Forensic pathologists must be trained in several fields to succeed at their job. They utilize a wide variety of methods such as conducting autopsies which in itself has a variety of methods. When conducting an autopsy a forensic pathologist may take X-Rays, samples of bodily fluids, samples of tissues, and samples of bacterial culture found within the body. While conducting the autopsy the forensic pathologist uses the stages of death as another method to inspect both the time of death and the amount of time the body has been deceased. Using the Information received during the autopsy paired with evidence provided by law enforcement provides the basis for the determination of the cause of death.
In some jurisdictions, the title of "Medical Examiner" is used by a non-physician, elected official involved in a medicolegal death investigation. In others, the law requires the medical examiner to be a physician, pathologist, or forensic pathologist.
Similarly, the title "coroner" is applied to both physicians and non-physicians. Historically, coroners were not all physicians (most often serving primarily as the town mortician). However, in some jurisdictions, the topic of "Coroner" is exclusively used by physicians.
In Canada, there was a mix of coroner and medical examiner systems, depending on the province or territory. In Ontario, coroners are licensed physicians, usually but not exclusively family physicians. In Quebec, there is a mix of medical and non-medical coroners, whereas, in British Columbia, there is predominantly a non-physician coroner system. Alberta and Nova Scotia are examples of ME systems
In the United States, a coroner is typically an elected public official in a particular geographic jurisdiction who investigates and certifies deaths. The vast majority of coroners lack a Doctor of Medicine degree and the amount of medical training that they have received is highly variable, depending on their profession (e.g. law enforcement, judges, funeral directors, emergency medical technicians, nurses).
In contrast, a medical examiner is typically a physician who holds the degree of Doctor of Medicine (M.D.) or Doctor of Osteopathic Medicine (D.O.). Ideally, a medical examiner has completed both a pathology residency and a fellowship in forensic pathology. In some jurisdictions, a medical examiner must be both a doctor and a lawyer, with additional training in forensic pathology.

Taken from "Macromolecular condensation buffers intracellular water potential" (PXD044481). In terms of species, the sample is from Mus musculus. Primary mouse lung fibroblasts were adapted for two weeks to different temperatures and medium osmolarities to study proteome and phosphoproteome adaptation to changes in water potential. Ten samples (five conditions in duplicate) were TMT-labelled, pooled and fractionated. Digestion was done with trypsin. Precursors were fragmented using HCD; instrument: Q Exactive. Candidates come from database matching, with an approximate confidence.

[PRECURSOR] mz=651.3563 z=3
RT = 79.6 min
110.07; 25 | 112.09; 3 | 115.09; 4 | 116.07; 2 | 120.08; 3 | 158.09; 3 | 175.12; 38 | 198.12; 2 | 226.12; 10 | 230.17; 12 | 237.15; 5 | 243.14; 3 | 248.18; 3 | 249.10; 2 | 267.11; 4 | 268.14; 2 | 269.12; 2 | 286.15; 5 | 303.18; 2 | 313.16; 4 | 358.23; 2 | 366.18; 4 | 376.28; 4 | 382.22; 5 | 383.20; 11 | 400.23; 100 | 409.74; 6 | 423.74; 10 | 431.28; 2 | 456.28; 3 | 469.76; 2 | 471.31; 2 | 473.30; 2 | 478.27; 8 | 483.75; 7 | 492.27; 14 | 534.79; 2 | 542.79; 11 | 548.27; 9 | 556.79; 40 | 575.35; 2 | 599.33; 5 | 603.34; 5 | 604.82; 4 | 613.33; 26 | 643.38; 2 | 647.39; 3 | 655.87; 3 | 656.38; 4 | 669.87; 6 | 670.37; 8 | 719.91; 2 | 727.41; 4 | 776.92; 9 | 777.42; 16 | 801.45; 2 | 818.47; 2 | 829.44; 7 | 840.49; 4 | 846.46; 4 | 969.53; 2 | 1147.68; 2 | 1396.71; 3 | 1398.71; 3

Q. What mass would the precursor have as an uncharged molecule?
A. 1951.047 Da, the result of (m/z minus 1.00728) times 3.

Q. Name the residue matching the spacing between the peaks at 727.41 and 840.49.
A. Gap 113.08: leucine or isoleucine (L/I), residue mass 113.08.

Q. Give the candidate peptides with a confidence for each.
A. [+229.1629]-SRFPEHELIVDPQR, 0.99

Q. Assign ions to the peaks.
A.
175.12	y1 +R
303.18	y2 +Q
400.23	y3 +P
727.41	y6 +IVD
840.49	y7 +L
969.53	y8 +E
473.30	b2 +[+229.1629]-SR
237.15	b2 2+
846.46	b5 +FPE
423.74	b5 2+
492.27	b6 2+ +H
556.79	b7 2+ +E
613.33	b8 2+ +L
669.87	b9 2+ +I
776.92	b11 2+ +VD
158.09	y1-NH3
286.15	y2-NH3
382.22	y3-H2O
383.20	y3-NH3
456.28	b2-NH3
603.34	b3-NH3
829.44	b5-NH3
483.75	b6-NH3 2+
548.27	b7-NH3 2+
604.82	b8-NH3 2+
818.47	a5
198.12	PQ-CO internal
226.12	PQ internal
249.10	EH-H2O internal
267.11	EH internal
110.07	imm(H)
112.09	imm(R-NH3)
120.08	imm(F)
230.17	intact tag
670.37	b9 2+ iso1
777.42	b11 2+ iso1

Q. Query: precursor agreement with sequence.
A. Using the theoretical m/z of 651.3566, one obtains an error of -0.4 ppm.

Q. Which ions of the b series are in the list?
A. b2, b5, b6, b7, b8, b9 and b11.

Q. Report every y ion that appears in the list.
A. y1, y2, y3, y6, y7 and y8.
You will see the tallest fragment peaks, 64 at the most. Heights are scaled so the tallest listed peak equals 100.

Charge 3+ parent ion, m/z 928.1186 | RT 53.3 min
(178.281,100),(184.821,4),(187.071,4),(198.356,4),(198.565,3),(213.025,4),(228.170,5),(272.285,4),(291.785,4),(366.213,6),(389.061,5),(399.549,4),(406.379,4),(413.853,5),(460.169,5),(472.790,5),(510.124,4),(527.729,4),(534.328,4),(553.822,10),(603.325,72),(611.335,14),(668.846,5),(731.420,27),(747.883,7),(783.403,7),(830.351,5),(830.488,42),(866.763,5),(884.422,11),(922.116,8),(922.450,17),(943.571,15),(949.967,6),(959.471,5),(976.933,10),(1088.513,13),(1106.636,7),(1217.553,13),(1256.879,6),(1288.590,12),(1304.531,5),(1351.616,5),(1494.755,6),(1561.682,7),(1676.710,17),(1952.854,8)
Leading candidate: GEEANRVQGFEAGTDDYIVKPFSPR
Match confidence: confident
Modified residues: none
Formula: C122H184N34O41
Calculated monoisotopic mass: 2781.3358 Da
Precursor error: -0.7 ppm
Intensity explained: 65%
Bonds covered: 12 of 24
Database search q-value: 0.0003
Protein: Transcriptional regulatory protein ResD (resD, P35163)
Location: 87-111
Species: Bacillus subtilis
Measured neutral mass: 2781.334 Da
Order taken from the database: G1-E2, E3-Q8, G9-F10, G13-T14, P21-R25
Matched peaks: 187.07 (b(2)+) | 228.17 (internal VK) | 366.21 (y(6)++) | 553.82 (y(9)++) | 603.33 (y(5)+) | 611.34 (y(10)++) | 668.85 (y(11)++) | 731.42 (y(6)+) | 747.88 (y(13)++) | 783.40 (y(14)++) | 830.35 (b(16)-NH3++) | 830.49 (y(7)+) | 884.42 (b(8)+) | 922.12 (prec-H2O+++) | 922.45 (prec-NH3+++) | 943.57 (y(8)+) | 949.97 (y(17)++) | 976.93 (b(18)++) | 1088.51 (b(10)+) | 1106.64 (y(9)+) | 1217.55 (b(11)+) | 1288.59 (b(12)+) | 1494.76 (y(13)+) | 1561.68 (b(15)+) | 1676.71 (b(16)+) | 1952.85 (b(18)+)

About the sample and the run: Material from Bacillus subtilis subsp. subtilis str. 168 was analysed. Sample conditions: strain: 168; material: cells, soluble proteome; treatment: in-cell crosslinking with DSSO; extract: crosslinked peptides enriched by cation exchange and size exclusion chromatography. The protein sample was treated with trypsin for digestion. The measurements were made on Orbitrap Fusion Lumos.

Forensic pathology was founded by Rudolf Virchow, a German pathologist, who developed the Virchow method which is one of the main and popular techniques still used by forensic pathologists today. The Virchow method is of doing autopsies as well as instituting cell theory which would shed light on the effects and damage of disease on the human body. Rudolf Virchow began the practice of regulated autopsies where the entire body would be inspected rather than a particular area of interest which would expose additional damage that injuries and ailments inflicted on the human body. In German-speaking Europe, lectures on forensic pathology were regularly held in Freiburg in the mid 18th century and Vienna in 1804. Scientists like Auguste Ambroise Tardieu, Johann Ludwig Casper and Carl Liman made great efforts to develop forensic pathology into a science based on empirics.
Ambroise Paré is also considered one of the fathers of modern forensic pathology and surgery. His inventions in the early 16th century include surgical instruments and techniques. He pioneered battlefield medicine and treatments of wounds. One technique he used was pouring boiling oil into wounds.
This history of forensic pathology can be traced all the way back to the fourth century BC in Babylonia but instead of practicing on deceased human bodies, the practice of forensic pathology was strictly practiced on animals. This was said to be done only to animals since humans during this era were believed to be sacred. Later on, in forensic pathology history, forensic pathology would be practiced among those who live in Asia. Muslim doctors would discover infectious diseases and as a result, would operate on deceased bodies; one of those doctors being Ibn Zuhr. Zuhr would go on to performing autopsies on bodies in postmortem and research diseases such as leprosy, mange, and sexually transmitted diseases.
While Zuhr was busy learning about contagious diseases, Yee Siung, a Chinese government official was assembling a group of physicians who were in charge of dissecting criminal murder victims. These victims’ cause of death would be investigated alongside the actual case itself and this would be the first time pathology would be used to help solve criminal cases.